Sydney broadcaster Alan Jones speaks during a rally in Sydney on July 1, 2011 against Australian Prime Minister Julia Gillard's plans to introduce a carbon tax, the details of which are due to be released on July 10. The Australian government will charge Aus$23 (US$24.5) a tonne for carbon emissions under its contentious pollution tax, a report said July 7, although politicians refused to confirm the details. AFP PHOTO / Greg WOOD (Photo credit should read GREG WOOD/AFP/Getty Images)

News & Commentary, Stage

Alan Jones withdraws from Opera Australia's Anything Goes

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As Alan Jones himself would say: common sense has prevailed. Opera Australia today confirmed the controversial shock jock has withdrawn from its production of Anything Goes due to “increased radio and television commitments”.
Jones was initially set to play the role of the Captain in the musical in both the Sydney and Brisbane seasons, but has now cancelled all his performances. Experienced actor and comedian Gerry Connolly, who played the role in Melbourne, will continue with the role.
In our review of the Melbourne season of the production, we wrote: “Gerry Connolly’s camp captain gets maximum mileage from limited stage time: he even gets to tap a bit.” While we don’t doubt Jones’ ability to camp up any role, the tap-dancing may have been a challenge.
When the cast was announced in September 2014, Jason Whittaker wrote the following piece for Daily Review, criticising the casting of Jones.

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In October 2008, amid internal rumblings in Opera Australia, Alan Jones invited then-CEO Adrian Collette on to his top-rated 2GB radio show and spent 30 minutes eviscerating him for artistic decisions and wasting taxpayer money. “You’ve abandoned some of the greatest artists,” he thundered. “We need to stop the rot and tyranny that’s invaded every corner of this company and wipe it clean,” he spat at one point.
So what would Alan make of this: next year the company is presenting a Cole Porter musical with no operatic parts, and for one role has passed over numerous experienced performers to employ a multimillionaire bigoted radio shock jock who can’t sing or act.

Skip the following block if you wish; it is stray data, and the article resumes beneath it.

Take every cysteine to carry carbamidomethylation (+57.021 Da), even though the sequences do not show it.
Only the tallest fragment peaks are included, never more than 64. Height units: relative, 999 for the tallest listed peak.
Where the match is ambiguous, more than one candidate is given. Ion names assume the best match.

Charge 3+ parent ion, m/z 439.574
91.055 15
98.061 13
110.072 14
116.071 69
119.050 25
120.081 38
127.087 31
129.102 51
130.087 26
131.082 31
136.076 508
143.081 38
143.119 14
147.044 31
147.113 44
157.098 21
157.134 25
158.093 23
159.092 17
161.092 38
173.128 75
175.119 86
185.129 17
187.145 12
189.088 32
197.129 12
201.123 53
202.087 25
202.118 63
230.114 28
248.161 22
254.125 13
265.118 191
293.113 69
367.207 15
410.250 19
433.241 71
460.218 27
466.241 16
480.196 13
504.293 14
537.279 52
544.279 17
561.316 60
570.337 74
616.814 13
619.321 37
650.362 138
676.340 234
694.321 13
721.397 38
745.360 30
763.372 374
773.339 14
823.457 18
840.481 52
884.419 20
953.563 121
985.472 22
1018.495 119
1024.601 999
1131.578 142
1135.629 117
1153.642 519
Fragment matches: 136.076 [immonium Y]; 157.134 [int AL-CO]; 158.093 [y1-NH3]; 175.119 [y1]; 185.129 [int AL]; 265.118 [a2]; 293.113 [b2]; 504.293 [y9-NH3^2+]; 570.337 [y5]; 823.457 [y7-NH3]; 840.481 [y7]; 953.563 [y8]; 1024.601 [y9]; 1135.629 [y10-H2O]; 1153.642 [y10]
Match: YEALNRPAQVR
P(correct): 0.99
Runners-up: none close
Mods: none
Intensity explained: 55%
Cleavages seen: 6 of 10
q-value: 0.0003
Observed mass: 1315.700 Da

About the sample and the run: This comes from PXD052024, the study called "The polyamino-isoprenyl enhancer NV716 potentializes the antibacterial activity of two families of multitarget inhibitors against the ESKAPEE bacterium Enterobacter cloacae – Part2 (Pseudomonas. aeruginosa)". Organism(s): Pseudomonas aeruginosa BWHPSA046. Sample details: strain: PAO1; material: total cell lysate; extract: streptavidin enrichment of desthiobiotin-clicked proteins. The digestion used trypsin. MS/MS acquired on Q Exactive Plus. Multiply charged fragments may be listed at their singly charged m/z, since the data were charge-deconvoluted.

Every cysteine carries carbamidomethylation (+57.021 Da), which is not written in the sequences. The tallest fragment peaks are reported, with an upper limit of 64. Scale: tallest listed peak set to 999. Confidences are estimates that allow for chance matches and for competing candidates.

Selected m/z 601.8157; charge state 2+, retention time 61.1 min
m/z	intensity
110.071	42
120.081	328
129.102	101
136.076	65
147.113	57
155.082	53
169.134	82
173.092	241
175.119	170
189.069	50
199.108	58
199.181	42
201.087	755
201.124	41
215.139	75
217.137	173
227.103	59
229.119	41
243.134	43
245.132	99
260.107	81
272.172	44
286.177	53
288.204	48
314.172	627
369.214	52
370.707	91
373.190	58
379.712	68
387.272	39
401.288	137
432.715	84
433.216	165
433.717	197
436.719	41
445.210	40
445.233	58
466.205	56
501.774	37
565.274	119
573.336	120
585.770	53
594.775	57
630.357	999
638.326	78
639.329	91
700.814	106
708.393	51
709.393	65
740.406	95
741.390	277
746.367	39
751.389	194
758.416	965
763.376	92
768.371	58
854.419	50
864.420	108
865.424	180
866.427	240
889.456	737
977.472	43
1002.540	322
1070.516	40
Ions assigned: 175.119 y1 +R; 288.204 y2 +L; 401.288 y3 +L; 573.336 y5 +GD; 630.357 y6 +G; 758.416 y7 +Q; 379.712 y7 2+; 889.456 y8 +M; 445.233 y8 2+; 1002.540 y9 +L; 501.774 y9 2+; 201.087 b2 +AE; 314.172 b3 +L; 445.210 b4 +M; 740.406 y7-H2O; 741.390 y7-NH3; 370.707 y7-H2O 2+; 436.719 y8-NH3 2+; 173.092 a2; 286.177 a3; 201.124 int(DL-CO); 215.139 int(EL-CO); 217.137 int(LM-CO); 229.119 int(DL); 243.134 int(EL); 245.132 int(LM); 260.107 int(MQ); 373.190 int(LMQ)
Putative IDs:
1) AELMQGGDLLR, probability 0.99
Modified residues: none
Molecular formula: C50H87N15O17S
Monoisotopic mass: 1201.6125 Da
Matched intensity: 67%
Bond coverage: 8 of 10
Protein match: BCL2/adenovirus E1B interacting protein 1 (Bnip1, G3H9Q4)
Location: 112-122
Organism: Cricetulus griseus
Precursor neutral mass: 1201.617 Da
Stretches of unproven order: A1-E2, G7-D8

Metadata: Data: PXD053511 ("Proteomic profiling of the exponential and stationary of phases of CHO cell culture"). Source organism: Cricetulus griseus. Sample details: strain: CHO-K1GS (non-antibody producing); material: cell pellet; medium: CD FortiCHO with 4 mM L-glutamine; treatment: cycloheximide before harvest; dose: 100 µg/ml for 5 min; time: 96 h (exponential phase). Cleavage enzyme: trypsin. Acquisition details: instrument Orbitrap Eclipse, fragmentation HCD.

The rot and tyranny, indeed.
Jones will play the role of the captain on the good ship Anything Goes, a mercifully small part in Opera Australia’s new national tour with a Broadway bent. At Monday’s announcement, Jones took his place among a heavyweight cast of theatre veterans including Caroline O’Connor and Todd McKenney.
“There was only one man I really wanted to play this role,” said impresario John Frost, who is co-producing the run with Australia’s most heavily subsidised arts company. “I thought this guy will be absolutely perfect.”
OA artistic director Lyndon Terracini — who in June came under fire for employing vile homophobe soprano Tamar Iveri before she finally fled the country — said Jones had an “incredibly wicked sense of humour”. Which will be little help to the 73-year-old in the show’s demanding tap routines.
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That Jones has no discernible performing chops — the bitter and twisted vaudeville of his breakfast radio show aside — is the least offensive aspect to the decision. Stunt casting has a storied history of putting bums on seats.
But why this man?
Why a zealot who divides communities, who berates and bullies anyone who dares to disagree, who twists powerful arms in private and rallies his disciples in public to achieve personal crusades? A man who famously inspired racial violence on the beaches, who regularly employs misogyny against leaders, who even exploited the death of a prime minister’s father? A vigorous critic of art he doesn’t like, of grants he thinks are undeserving, of performing institutions that abandon artistic rigour?
You can agree with Jones’ political views — much of Opera Australia’s brittle-boned subscriber set no doubt do. But how does casting such a deeply divisive figure make any business sense, let alone artistic? How does Jones’ presence expand the reach of the company, as Terracini’s long-time management mantra demands?
Frost last employed Jones as the wheelchair-bound United States Democratic president Franklin D. Roosevelt in Annie, his plodding musical theatre debut. Frost can use his considerable fortune and commercial enterprise any way he likes.
But for a national opera company, with its large government purse, to deny professional performers a role in favour of contracting a bilious uber-rich theatre hobbyist?
Well, even Alan would rage against that.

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